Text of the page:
Brain basics for teachers

The human brain is a soft, mushy thing containing between 80-100 billion tiny brain cells called neurons. Each of these neurons can transfer or generate a small electric signal. It’s as if we were all born with about 100 billion tiny batteries inside our head.

All day long our neurons generate differing levels of electricity depending on what we’re doing, thinking or experiencing.

Proactive
Some of these neurons start the electrical charge to make us move the way we want to. They are called ‘motor neurons’ and are more densely packed on the right side (hemisphere) of the brain. Other neurons help us remember things or plan. They can be anywhere but are mostly towards the front of the brain. That is our neurons in ‘proactive’ mode.

Reactive
Often our neurons are responding to something external like pain, noise, food, physical stimulation or fear. That is the ‘reactive’ mode.

Neurons can switch to be proactive or reactive. It depends on the intention or the stimuli, yet really, we don’t actually know how this happens.

The Learning Brain is a specific electrical state in our brain. Called Theta, it’s about a quarter of the way up our electrical spectrum. Here’s a summary of the states from top to bottom.Gamma
The very top electrical state in healthy people is called Gamma. This is when the electricity in many neuron groups is highest – technically between 25 and 100 Hz – very fast. Gamma puts Adrenalin into our system to make us stronger and faster. We can see this when people are in ‘flight or fight’ mode or playing competitive sport.

Strangely, some Tibetan monks have shown Gamma when

Gamma waves

meditating leading to the theory that they are in a heightened state of consciousness that we don’t really understand. More research is needed for this, yet for us normal mortals, Gamma is for running away from lions, playing tough sport or being physically and mentally super active. It is a TERRIBLE state for learning.

Beta
Beta is the next level down from Gamma and happens when we are wide awake, working and multitasking. For teachers, this is most of the day. Planning, organising, teaching, marking and confronting the myriad of fires that exist in a teacher’s day is the realm of Beta. It’s a fast electrical state yet not as fast as Gamma.

It’s a good state for getting things done and strategic thinking. A person in Beta all day will be exhausted by the end of it. A human’s neurons can only be in a high electrical state for so long.

Students are in Beta when doing several things at once. They could be listening and taking notes as well as checking their phone. They are also in Beta when doing tasks they find hard or they are anxious. It is NOT a good state for learning.

Alpha
This is the middle zone of our electrical spectrum. It’s not high and not low. It’s for processing what is happening around you. It is also very necessary for visual processing and understanding. When you’re in an art gallery you are in Alpha. When you’re reading silently to yourself, you’re in Alpha. You’re also in Alpha when driving quietly on a country road.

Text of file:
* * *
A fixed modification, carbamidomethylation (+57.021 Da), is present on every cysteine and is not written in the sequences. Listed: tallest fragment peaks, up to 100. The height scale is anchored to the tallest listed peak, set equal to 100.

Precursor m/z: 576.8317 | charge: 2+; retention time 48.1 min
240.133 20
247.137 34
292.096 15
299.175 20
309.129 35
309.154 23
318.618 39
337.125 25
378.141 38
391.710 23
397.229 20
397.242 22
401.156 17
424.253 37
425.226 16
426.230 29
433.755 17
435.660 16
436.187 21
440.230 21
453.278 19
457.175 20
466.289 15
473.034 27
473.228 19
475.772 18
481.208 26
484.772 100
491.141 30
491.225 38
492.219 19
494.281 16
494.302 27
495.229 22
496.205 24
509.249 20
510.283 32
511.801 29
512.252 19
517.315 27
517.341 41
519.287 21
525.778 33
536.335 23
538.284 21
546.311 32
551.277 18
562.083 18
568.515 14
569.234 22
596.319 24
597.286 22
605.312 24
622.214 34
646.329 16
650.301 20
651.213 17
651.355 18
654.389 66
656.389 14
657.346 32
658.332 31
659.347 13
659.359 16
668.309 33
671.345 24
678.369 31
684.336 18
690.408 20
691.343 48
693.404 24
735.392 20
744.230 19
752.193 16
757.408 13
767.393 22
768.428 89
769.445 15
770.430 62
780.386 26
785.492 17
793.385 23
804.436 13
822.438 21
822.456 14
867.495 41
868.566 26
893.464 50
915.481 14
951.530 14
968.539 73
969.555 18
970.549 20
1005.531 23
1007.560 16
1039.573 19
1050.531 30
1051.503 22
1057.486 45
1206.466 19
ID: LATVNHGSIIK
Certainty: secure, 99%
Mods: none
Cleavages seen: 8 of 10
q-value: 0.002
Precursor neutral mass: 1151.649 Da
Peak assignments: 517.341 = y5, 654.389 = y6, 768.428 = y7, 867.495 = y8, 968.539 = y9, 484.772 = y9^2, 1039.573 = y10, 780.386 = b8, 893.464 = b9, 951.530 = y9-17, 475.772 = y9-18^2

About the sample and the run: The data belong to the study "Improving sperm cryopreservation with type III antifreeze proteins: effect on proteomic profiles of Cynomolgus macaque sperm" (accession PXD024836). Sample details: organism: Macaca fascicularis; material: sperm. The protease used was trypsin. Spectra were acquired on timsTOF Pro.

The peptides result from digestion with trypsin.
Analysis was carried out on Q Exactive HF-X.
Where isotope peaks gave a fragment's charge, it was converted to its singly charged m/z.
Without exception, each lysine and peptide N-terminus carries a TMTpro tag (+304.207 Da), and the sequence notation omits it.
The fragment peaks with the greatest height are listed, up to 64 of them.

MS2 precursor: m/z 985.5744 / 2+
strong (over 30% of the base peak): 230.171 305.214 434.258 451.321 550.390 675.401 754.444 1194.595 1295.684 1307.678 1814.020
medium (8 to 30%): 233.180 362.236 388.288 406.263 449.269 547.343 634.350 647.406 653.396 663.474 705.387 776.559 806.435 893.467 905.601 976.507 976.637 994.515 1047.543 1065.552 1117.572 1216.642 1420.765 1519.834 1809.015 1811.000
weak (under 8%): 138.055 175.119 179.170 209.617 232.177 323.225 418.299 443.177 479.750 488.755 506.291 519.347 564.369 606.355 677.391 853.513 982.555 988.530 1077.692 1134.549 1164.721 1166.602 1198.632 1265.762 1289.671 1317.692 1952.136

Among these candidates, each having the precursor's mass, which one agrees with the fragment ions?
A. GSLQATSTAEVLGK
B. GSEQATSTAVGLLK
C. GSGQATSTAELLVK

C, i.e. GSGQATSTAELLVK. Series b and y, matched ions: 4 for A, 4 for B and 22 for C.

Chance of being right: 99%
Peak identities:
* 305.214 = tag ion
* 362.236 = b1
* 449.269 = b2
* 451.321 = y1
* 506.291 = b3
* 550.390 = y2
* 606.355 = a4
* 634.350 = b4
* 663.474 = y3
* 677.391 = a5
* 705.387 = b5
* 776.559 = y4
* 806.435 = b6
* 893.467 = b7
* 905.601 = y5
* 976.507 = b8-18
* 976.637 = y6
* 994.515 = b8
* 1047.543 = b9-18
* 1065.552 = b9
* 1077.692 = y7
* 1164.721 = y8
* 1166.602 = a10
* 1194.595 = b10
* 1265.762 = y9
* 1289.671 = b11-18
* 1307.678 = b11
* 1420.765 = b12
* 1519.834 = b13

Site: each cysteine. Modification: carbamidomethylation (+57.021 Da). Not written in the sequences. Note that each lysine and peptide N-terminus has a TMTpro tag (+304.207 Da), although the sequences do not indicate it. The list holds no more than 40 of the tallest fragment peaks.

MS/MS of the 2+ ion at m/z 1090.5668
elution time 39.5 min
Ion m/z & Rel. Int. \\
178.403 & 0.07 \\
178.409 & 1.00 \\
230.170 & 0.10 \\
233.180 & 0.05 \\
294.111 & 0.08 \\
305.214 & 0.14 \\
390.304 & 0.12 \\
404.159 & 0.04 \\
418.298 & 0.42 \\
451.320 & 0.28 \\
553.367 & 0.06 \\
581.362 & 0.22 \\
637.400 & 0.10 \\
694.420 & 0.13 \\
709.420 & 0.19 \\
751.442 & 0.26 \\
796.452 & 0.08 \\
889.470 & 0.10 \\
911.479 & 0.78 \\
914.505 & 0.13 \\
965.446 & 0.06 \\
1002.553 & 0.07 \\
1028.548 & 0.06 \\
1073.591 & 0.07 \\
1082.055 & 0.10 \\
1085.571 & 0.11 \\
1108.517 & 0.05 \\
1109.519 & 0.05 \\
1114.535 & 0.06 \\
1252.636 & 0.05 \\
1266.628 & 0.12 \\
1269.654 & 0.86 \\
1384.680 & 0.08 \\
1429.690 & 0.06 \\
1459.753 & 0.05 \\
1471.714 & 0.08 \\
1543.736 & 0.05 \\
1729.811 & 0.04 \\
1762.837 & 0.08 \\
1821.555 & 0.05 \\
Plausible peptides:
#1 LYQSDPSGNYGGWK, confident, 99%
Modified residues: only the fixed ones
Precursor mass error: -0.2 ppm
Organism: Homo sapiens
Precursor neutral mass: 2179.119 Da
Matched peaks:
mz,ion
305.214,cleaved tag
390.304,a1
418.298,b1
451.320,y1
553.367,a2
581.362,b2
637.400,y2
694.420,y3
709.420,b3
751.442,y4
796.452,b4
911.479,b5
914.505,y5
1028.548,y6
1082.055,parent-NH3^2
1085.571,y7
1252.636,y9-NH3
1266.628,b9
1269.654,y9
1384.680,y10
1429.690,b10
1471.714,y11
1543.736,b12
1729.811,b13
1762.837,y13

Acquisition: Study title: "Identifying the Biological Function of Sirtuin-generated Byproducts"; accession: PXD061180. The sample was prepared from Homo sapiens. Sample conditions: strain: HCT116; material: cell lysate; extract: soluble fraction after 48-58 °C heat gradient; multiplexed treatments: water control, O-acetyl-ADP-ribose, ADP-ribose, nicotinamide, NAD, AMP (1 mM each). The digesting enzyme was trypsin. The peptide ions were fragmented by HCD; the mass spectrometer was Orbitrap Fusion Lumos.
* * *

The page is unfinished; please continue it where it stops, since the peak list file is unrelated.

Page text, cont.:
The one thing that ruins Alpha is sound – or most forms of sound. That’s why you can’t make noise in an art gallery. It ruins your ability to process the art. Watching a silent movie involves far more Alpha than watching a movie with dialogue.

For teachers, Alpha is a good learning zone yet mainly when the learning involves visual processing or reading. English (for native English speakers), art, history and design can benefit from Alpha. Some sound can help with Alpha yet this needs to be quite specific:

  • A low, soothing voice
  • Quiet music without words – just audible
  • Nothing abrupt – consistent volume – no outside noise

It’s the beginning of the electrical state that produces ‘flow’ – the state when time goes quickly and you’re in the zone. Unfortunately, many teachers and students don’t experience Alpha at all during their day.

Theta
This is the true learning state. It is about a quarter of the way up your electrical spectrum. Theta occurs in daydreaming and meditation, yet also very much in single focused attention (doing one thing only).

Theta electrical signals originate in or near the hippocampus (deep inside the brain). They are very concerned with memory & especially the formation of new memories & navigation. There is a reliable relationship between the size of a person’s hippocampus (producing Theta) & memory performance. A person in Theta is THE MOST receptive to information and learning.  A teacher in Theta or Alpha is also at their best, can think clearly and be in control. 

Poor memory, bad behavior and learning difficulties are often related to too much Beta and not enough Theta creation.

The hippocampus has many densely packed layers of neurons & generates very strong EEG signals. These densely packed, memory-rich neurons can actually be formed during vigorous, sweaty exercise. This is called Neorogenesis.

While most people using the MINDZ headset will not be relaxed & meditative, they will be paying attention to one thing (the screen) & will therefore show Theta. Some people have a genetic default in Theta and are quite chilled. Besides that, Theta is produced by:

  • Eating,
  • laughing (or crying),
  • meditating (in whatever way you meditate eg swimming laps)
  • 30 minutes after vigorous or hard exercise.

The DELTA brain wave (0-4Hz).
Delta is experienced in deep, dreamless sleep & in transcendental meditation where awareness is fully detached. Among many things, deep sleep is important in healing & regeneration – both physical & emotional. Not having enough deep sleep is detrimental to your health in more ways than one. No one using the MINDZ headset will show DELTA.